Tuesday, December 13, 2011

Memories of Irma Stern

Memories Of Irma Stern
                                                   1894 - 1966                                         

This is a story of a time long past, when my world was younger and I had the incredible good luck to meet  the fantastic Irma Stern.  These are some of my memories of that amazing lady.   I do hope that you will travel back in time with me and enjoy the memoir.

Tuesday, December 6, 2011

Martha's Vineyard

The New England Diaries

Eugene and I had only ever heard of Martha's Vineyard as a summer playground of the rich and very famous.  So many tales of happenings that have made newspaper headlines.  But we were going to learn more about this extraordinary place.  Robin would share his knowledge and be our guide on a fascinating exploration of 'The  Vineyard'.   His treasure trove of detail and anecdotes would make this adventure all the more remarkable.

He rounded us up for an early start for the drive to New Bedford, a city in Bristol County, Massachusetts.  Here we booked our tickets on a ferry to Martha's Vineyard.  It all seemed so normal for people to be taking a short sea voyage to their jobs or their homes.  Apparently 'The Vineyard' is only accessible by sea or air.  We enjoyed the journey on the calm waters of the Nantucket Sound and landed at Oak Bluffs, a town located in Dukes County, Massachusetts.   Eugene and I were never going to get used to the rapidity and ease with which we changed states,counties,cities and towns. Robin hired a car and off we went to explore this quite extraordinary place.  What a treat lay in store!

Friday, November 18, 2011

Gerald Cubitt - Wild Life, Travel and Natural History Photographer - His African Odyssey

In the Merriam - Webster dictionary, odyssey is defined as 'an intellectual or spiritual wandering or quest.'  Gerald Cubitt has spent more than half his life wandering the earth, photographing the wondrous creatures and natural wonders that he has encountered.   In his latest book, 'Evocative Africa: Ventures of Discovery', he presents a compilation of sublime images of sub-Saharan Africa from his vast photographic library.   Images gathered over many years of exploring and travelling with his wife, Janet, who shares his quests and his adventures.  Images he considers his personal best and a book that has taken four and a half years to bring to fruition.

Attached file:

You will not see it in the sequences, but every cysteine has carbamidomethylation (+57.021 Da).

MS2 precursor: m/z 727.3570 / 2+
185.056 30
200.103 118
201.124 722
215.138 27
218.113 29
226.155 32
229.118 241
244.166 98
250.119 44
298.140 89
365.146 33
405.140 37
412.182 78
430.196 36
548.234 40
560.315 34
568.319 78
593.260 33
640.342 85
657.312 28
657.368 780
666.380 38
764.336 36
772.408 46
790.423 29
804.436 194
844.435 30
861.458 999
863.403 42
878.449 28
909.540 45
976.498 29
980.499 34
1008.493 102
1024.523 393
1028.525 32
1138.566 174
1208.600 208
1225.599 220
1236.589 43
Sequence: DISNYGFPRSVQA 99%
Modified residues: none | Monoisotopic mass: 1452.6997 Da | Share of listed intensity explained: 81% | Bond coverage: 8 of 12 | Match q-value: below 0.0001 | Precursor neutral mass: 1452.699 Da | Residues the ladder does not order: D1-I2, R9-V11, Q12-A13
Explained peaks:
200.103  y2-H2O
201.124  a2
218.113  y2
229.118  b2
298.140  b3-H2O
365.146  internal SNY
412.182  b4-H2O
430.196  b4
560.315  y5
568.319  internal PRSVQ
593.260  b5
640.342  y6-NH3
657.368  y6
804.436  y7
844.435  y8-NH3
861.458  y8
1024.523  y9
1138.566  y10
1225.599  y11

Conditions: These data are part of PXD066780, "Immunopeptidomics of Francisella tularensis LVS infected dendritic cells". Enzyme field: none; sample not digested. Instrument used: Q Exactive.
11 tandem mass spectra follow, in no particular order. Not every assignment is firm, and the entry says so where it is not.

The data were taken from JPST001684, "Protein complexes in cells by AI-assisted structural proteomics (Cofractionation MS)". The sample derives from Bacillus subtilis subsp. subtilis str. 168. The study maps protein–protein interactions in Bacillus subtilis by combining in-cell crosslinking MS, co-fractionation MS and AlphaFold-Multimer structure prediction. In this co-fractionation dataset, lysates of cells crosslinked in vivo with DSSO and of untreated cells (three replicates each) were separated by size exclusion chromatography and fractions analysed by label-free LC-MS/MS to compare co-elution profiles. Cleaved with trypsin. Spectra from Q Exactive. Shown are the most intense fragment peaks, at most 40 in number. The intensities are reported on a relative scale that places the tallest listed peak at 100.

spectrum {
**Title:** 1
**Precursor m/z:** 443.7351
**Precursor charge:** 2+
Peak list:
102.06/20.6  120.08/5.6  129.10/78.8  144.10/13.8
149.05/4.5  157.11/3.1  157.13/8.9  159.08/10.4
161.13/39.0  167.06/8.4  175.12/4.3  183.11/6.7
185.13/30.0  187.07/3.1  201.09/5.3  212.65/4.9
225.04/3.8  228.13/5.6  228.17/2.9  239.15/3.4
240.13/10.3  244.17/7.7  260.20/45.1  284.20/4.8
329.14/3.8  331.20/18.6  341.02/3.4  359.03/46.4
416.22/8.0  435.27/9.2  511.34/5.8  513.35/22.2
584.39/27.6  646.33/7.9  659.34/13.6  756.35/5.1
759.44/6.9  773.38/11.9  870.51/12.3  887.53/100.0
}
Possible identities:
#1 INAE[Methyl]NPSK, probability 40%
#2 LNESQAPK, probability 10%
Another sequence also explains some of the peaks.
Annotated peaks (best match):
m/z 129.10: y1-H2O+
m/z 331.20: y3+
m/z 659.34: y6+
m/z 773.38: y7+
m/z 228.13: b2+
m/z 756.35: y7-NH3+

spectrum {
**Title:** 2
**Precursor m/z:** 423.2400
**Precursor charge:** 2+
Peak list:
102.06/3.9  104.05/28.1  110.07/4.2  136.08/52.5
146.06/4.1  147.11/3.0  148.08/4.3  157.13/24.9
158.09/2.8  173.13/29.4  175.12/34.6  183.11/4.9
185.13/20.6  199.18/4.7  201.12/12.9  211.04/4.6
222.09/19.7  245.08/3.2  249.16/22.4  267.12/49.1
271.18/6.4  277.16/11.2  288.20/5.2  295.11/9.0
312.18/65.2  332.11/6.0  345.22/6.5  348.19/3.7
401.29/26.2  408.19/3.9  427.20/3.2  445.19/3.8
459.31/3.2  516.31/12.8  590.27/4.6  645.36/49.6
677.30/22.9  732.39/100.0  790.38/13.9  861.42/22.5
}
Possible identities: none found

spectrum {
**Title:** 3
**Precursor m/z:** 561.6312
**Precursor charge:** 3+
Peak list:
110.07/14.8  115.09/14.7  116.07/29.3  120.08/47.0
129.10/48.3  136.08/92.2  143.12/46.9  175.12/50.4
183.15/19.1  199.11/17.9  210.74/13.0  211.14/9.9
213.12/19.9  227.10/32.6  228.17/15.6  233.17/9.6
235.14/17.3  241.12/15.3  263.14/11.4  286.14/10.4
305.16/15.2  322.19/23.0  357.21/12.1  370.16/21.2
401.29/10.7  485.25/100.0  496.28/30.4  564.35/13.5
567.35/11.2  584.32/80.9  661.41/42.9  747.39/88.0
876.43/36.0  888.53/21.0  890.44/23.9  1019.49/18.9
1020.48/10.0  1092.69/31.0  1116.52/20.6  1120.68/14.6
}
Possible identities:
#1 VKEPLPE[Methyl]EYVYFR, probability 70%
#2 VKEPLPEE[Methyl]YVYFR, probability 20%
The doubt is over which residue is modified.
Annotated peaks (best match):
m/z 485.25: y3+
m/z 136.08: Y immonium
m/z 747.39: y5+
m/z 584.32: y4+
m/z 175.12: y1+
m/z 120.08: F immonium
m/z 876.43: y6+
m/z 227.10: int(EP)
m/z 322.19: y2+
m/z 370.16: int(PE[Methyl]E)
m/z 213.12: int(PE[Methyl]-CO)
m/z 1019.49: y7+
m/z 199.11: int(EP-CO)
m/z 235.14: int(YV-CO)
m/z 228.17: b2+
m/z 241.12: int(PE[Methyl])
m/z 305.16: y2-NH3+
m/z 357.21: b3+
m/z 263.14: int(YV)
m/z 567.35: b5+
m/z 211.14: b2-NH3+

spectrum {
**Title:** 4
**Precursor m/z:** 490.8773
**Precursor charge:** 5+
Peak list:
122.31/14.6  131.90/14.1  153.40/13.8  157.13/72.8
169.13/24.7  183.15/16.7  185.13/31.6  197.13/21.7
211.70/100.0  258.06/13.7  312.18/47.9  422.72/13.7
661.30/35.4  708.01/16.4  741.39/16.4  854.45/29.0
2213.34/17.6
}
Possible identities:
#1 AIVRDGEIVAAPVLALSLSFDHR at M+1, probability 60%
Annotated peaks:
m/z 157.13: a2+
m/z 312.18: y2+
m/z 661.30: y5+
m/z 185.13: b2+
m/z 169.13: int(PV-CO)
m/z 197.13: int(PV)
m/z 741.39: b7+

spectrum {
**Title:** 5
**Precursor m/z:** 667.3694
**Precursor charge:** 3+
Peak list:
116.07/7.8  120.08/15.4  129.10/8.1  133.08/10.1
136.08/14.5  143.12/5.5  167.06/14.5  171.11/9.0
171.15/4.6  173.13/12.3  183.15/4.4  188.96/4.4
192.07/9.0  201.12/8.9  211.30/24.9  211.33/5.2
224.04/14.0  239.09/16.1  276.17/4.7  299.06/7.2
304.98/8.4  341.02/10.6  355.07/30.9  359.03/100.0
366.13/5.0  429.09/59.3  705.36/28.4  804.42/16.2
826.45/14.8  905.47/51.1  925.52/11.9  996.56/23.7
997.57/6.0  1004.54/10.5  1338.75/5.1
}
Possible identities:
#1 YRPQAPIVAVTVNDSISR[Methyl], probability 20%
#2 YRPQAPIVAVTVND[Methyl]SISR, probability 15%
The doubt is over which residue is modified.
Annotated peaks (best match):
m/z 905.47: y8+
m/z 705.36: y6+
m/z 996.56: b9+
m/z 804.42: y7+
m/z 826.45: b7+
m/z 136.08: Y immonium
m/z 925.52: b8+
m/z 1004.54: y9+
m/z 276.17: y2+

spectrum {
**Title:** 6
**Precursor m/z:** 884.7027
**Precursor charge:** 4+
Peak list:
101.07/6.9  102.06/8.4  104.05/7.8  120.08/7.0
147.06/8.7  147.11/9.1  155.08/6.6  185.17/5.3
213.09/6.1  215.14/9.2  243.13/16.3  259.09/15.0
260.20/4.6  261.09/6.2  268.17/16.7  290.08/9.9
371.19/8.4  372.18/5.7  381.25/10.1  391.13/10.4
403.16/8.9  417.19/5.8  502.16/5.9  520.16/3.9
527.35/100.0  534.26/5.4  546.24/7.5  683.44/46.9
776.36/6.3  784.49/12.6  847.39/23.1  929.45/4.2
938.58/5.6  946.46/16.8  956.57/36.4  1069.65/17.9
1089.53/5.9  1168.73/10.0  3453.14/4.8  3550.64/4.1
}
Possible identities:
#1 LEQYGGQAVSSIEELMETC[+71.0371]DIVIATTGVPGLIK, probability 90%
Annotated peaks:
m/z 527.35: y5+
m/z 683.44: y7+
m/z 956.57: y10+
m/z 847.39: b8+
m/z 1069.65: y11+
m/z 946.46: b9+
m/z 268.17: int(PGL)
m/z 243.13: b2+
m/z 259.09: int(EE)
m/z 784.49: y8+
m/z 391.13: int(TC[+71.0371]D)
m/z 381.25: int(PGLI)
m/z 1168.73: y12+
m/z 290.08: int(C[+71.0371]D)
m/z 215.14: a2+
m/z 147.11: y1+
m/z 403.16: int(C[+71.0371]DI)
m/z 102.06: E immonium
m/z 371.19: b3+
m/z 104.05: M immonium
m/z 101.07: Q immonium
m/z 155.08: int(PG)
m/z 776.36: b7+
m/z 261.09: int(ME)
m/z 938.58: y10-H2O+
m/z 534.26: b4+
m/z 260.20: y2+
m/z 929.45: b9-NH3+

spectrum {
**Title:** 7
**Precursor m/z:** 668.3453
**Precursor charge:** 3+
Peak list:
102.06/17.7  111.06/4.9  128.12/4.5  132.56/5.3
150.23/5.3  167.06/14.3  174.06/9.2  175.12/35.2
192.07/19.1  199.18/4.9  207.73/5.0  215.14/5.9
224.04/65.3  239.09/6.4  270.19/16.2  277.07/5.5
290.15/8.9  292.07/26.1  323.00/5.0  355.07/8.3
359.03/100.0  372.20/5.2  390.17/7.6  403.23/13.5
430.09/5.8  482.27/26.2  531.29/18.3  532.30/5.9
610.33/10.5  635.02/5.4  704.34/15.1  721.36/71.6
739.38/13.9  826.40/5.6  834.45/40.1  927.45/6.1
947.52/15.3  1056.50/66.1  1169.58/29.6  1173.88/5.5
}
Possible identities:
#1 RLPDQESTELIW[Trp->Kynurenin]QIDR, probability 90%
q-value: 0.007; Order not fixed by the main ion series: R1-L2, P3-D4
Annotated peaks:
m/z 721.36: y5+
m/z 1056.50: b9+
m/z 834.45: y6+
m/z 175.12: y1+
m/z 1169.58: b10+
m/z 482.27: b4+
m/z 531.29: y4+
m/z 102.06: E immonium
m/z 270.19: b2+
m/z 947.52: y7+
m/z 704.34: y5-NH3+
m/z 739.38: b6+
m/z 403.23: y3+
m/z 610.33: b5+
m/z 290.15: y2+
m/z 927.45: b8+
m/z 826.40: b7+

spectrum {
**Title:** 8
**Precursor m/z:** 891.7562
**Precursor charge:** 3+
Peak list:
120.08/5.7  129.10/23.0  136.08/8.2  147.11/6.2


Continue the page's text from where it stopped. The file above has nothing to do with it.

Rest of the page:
Gerald Cubitt is a very English gentleman.  Beautifully spoken, vastly educated and with a gentle tone of voice and phrase, one might be forgiven for mistaking him for an Oxbridge don who had spent a cloistered life in academia.  It takes a moment or two to recognise the adventurer behind the donnish image, the man that loves the wilderness and is happiest when camping in the bush.   I have come to interview the man behind the book, and to tell his tale.   The tale of one of the world's leading natural history photographers.

Educated at Ampleforth College in England and then at Trinity College in Dublin where he read Modern History and Political Science, he developed a passion for photography while still a student.  Holidays were spent travelling extensively about the Middle East, indulging his fascination with Byzantine and Islamic architecture capturing images with his Zeiss Ikon camera, a pre-war model camera given to him by his father.   He graduated to a Rolleiflex camera that he had bought from his brother and then, in the early 70's, the apotheosis of camera possession , a Hasselblad Camera System.  He tells me of this amazing Swedish camera with German lenses that was the first to record images of the moon.

Monday, October 10, 2011

Café Society at the Long Street Café

One lovely, sunny early Spring day, Eugene and I strolled along Long Street to the iconic Long Street Café. The brightly lit and unapologetically brash cafe sign winked boldly at us as we approached.   It blends so perfectly with this street that is a melting pot of all the cultures past and present that have inhabited it.  Life here hums and buzzes with alacrity.

Walking through the marvellous Art Deco wooden portals, one finds a mellow, laid back scene that belies the energy and pulse that drives the LSC.  We chose to sit inside as the pavement heat was too intense.   Immediately, a friendly face sprang forward to welcome us and show us to a table.  The menus are large laminated single sheets. We settled down to study them and to make a choice in a reasonable space of time.  We are great ditherers